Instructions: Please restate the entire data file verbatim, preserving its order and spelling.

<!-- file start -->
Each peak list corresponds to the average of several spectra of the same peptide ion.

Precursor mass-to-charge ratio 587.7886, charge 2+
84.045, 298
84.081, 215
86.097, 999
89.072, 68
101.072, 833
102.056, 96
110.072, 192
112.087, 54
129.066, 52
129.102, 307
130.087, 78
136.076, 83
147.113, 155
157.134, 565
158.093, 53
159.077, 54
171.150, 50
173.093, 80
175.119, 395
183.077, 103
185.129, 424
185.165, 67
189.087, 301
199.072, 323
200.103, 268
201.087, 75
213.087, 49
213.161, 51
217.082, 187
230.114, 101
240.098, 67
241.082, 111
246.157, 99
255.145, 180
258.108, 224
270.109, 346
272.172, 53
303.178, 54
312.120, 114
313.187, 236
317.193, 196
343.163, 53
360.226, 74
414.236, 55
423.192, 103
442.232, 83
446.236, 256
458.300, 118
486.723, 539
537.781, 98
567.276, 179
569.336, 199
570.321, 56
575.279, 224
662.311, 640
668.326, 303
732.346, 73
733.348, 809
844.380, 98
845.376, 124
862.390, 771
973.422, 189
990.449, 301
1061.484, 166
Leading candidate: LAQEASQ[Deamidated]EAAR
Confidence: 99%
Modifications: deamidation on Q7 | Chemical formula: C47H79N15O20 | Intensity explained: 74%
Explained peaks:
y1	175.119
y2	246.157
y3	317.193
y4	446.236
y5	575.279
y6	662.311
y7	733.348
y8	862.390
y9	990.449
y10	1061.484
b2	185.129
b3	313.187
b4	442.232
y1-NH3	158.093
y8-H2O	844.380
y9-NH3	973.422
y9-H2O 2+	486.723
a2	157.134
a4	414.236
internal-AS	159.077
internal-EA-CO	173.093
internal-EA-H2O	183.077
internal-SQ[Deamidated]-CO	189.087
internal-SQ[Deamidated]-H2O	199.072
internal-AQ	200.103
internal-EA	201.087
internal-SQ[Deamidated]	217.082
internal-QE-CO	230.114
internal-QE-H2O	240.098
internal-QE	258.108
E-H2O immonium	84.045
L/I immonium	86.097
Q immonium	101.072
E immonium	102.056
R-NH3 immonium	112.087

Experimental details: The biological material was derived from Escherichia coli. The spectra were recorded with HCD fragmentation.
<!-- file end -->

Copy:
Each peak list corresponds to the average of several spectra of the same peptide ion.

Precursor mass-to-charge ratio 587.7886, charge 2+
84.045, 298
84.081, 215
86.097, 999
89.072, 68
101.072, 833
102.056, 96
110.072, 192
112.087, 54
129.066, 52
129.102, 307
130.087, 78
136.076, 83
147.113, 155
157.134, 565
158.093, 53
159.077, 54
171.150, 50
173.093, 80
175.119, 395
183.077, 103
185.129, 424
185.165, 67
189.087, 301
199.072, 323
200.103, 268
201.087, 75
213.087, 49
213.161, 51
217.082, 187
230.114, 101
240.098, 67
241.082, 111
246.157, 99
255.145, 180
258.108, 224
270.109, 346
272.172, 53
303.178, 54
312.120, 114
313.187, 236
317.193, 196
343.163, 53
360.226, 74
414.236, 55
423.192, 103
442.232, 83
446.236, 256
458.300, 118
486.723, 539
537.781, 98
567.276, 179
569.336, 199
570.321, 56
575.279, 224
662.311, 640
668.326, 303
732.346, 73
733.348, 809
844.380, 98
845.376, 124
862.390, 771
973.422, 189
990.449, 301
1061.484, 166
Leading candidate: LAQEASQ[Deamidated]EAAR
Confidence: 99%
Modifications: deamidation on Q7 | Chemical formula: C47H79N15O20 | Intensity explained: 74%
Explained peaks:
y1	175.119
y2	246.157
y3	317.193
y4	446.236
y5	575.279
y6	662.311
y7	733.348
y8	862.390
y9	990.449
y10	1061.484
b2	185.129
b3	313.187
b4	442.232
y1-NH3	158.093
y8-H2O	844.380
y9-NH3	973.422
y9-H2O 2+	486.723
a2	157.134
a4	414.236
internal-AS	159.077
internal-EA-CO	173.093
internal-EA-H2O	183.077
internal-SQ[Deamidated]-CO	189.087
internal-SQ[Deamidated]-H2O	199.072
internal-AQ	200.103
internal-EA	201.087
internal-SQ[Deamidated]	217.082
internal-QE-CO	230.114
internal-QE-H2O	240.098
internal-QE	258.108
E-H2O immonium	84.045
L/I immonium	86.097
Q immonium	101.072
E immonium	102.056
R-NH3 immonium	112.087

Experimental details: The biological material was derived from Escherichia coli. The spectra were recorded with HCD fragmentation.